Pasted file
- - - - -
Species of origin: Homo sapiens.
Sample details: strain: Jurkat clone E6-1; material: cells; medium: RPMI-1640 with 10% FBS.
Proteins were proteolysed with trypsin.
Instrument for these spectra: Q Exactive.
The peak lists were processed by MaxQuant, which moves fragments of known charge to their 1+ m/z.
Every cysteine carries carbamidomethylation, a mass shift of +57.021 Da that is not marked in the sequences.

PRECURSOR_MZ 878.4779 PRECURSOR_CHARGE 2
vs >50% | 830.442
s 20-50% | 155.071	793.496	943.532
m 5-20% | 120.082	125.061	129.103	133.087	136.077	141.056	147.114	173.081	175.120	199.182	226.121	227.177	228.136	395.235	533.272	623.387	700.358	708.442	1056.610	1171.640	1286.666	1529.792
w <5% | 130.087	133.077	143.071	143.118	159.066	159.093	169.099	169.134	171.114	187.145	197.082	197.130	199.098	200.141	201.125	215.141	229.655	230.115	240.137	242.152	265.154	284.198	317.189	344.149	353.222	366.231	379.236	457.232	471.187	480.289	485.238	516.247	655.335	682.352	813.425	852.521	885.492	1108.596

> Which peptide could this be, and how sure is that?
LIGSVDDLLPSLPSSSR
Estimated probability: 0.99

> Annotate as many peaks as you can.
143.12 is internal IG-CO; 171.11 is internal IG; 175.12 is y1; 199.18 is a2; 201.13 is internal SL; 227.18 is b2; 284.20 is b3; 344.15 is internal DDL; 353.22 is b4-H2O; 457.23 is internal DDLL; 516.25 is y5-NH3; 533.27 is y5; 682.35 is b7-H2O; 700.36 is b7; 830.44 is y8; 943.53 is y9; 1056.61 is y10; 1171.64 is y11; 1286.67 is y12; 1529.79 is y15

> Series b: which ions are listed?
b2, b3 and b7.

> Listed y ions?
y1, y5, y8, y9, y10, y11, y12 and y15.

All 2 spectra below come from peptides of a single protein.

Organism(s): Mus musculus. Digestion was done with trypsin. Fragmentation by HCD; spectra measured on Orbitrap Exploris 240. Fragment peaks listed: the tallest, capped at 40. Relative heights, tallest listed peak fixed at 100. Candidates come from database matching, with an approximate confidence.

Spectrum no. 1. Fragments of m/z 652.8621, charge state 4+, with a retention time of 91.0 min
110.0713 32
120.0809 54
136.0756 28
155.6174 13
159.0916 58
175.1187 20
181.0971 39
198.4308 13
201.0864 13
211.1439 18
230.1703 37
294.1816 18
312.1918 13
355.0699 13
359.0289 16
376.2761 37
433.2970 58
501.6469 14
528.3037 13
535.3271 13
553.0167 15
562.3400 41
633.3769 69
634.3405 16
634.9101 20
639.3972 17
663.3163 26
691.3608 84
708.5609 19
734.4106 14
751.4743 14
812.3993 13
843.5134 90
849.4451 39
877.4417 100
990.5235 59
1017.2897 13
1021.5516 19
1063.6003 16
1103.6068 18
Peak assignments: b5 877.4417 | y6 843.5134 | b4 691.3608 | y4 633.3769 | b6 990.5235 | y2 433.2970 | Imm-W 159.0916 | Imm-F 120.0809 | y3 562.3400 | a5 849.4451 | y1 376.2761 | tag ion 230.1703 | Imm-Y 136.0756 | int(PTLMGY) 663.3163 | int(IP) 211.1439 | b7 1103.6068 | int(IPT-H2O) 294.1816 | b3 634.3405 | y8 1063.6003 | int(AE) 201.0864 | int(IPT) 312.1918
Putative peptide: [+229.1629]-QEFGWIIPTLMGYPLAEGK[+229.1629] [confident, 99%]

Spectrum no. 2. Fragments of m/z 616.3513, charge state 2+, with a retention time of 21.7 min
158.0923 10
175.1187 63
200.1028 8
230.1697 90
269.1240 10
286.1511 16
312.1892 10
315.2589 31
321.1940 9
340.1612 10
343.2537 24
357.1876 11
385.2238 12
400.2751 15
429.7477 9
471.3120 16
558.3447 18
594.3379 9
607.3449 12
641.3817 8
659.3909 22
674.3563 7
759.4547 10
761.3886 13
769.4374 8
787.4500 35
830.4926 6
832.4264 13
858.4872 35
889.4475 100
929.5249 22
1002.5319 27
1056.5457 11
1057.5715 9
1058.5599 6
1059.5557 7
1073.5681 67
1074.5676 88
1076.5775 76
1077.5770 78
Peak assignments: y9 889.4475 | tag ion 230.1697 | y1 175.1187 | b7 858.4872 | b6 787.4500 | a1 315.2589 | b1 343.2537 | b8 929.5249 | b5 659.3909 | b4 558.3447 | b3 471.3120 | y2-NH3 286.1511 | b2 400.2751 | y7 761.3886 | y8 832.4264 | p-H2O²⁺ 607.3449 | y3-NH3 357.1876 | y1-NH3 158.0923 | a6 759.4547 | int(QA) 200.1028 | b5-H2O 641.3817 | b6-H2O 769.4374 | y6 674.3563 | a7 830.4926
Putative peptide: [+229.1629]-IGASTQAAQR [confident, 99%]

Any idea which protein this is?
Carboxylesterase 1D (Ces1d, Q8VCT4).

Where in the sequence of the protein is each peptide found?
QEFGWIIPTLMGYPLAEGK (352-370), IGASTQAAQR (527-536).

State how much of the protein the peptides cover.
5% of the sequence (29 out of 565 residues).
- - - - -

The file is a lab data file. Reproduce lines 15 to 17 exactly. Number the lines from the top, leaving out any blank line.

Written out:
> Annotate as many peaks as you can.
143.12 is internal IG-CO; 171.11 is internal IG; 175.12 is y1; 199.18 is a2; 201.13 is internal SL; 227.18 is b2; 284.20 is b3; 344.15 is internal DDL; 353.22 is b4-H2O; 457.23 is internal DDLL; 516.25 is y5-NH3; 533.27 is y5; 682.35 is b7-H2O; 700.36 is b7; 830.44 is y8; 943.53 is y9; 1056.61 is y10; 1171.64 is y11; 1286.67 is y12; 1529.79 is y15

> Series b: which ions are listed?